Capt. Pete Rapps
With this hot summer air, and a tackle box full of lures, it is no wonder why you may be excited to hop onto the boat for a long day of fishing and relaxing. However, before you jump in, there are a few safety measures you should know about.
1. Follow and check off your pre-departure checklist
No one can perfectly remember everything they need to bring 10 minutes before heading out. That is why you should make a pre-departure checklist to check off before every boat ride. This list should include: life jackets, first aid kit, extra batteries, charged cellphone, water bottles, emergency contact numbers, VHF radio, healthy snacks, sunscreen, etc.
2. Assign an assistant ‘skipper’
If possible, you should make sure that a second person that can handle the boat and safety operations is on board. That way if the primary navigator is hurt, ill, or incapacitated in any way, you will have another person that can take over command.
3. Create a float plan
Whether it is a family member or one of the staff at your local marina, you should always have someone on dry land know what your float plan is. This float plan should include: where you are going, how long you are going to be gone for, and the name, address and phone number of the trip leader and possibly the other passengers.
4. Wear lifejackets
While this may feel a little uncomfortable and silly to wear, lifejackets are vital when it comes to keeping you from drowning. Make sure everyone on board has a lifejacket that fits them properly. Even if the adults on your trip refuse to wear them, do not let any child on board without their lifejacket secured to them.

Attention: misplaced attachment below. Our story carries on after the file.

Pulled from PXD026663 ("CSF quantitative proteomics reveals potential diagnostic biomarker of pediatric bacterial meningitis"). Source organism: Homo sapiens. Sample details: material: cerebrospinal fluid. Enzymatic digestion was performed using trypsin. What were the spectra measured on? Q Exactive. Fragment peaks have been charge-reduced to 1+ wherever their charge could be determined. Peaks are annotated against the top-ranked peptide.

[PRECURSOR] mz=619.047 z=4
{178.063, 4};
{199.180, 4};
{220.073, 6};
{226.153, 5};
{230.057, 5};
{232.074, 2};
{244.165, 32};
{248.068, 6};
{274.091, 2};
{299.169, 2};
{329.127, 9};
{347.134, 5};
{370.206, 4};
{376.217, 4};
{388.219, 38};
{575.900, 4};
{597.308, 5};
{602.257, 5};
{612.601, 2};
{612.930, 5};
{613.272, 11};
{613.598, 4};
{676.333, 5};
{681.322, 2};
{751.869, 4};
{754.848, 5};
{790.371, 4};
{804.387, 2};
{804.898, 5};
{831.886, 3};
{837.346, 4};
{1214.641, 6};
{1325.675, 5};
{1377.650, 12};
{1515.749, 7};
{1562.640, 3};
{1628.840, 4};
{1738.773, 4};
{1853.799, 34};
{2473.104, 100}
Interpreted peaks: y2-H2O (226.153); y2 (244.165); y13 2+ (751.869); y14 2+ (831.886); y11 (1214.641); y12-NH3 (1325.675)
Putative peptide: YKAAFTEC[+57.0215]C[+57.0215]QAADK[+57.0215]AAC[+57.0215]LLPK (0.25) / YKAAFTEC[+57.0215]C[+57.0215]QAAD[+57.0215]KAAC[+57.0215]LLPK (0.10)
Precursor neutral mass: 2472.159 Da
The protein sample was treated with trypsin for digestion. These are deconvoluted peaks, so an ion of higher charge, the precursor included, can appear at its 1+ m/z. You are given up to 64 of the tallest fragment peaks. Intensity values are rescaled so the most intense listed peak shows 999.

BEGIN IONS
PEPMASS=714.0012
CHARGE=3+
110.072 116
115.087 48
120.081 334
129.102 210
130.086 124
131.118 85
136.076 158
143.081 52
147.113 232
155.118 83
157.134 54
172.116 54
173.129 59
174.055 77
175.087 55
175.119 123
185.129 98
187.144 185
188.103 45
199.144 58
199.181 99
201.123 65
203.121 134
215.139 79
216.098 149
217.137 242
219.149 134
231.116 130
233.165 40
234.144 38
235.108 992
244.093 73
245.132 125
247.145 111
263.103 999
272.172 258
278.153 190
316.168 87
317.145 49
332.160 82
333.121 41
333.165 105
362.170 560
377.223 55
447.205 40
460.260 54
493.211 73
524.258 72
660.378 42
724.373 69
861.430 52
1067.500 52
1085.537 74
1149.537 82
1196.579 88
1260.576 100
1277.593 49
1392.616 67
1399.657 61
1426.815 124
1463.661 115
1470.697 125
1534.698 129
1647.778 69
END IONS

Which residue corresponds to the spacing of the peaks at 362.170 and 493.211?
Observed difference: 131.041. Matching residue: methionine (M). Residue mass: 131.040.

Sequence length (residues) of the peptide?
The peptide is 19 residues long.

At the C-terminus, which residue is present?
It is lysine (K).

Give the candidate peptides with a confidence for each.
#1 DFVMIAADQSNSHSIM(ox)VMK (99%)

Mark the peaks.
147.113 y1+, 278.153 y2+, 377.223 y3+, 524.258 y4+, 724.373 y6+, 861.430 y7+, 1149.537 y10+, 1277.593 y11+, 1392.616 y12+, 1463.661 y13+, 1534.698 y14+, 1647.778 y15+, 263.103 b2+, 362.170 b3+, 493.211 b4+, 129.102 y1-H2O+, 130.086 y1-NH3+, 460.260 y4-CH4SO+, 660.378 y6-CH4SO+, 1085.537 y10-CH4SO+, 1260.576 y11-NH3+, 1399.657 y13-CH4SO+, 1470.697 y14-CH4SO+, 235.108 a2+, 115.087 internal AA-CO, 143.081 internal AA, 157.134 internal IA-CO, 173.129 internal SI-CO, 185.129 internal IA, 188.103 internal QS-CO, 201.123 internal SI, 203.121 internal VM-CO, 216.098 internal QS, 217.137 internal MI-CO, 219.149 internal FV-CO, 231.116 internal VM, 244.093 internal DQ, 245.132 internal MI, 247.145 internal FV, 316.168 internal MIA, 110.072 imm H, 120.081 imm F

5. Do not drink and boat
While there is nothing like having a cold beer out on the water, it would be better for you and your passengers to avoid drinking as much as possible. Studies have shown that the probability of being involved in a boating accident double when alcohol is involved. That aside, the hot sun combined with alcohol use increases your risk for dehydration.
6. Learn how to swim
If you are going to be hanging out in or around the water, you should know how to swim in it. Check local organizations, such as the American Red Cross, for some basic swimming lessons and training. If possible, encourage your other passengers to do the same.
Captain Rapps’ Charters & Guides offers expert guided, light tackle, near shore, and backwater fishing trips in the 10,000 Islands of the Everglades National Park, and Tarpon-only charters in the Florida Keys. Capt. Rapps’ top notch fleet accommodates men, women and children of all ages, experienced or not, and those with special needs. Between their vast knowledge and experience of thearea, and easygoing demeanors, you are guaranteed to have a great day. Book your charter 24/7 using the online booking calendar, and see Capt. Rapps’ first class website for booking info, videos, recipes, seasonings, and more at:www.CaptainRapps.com. Captain Pete Rapps can be reached at 239-571-1756.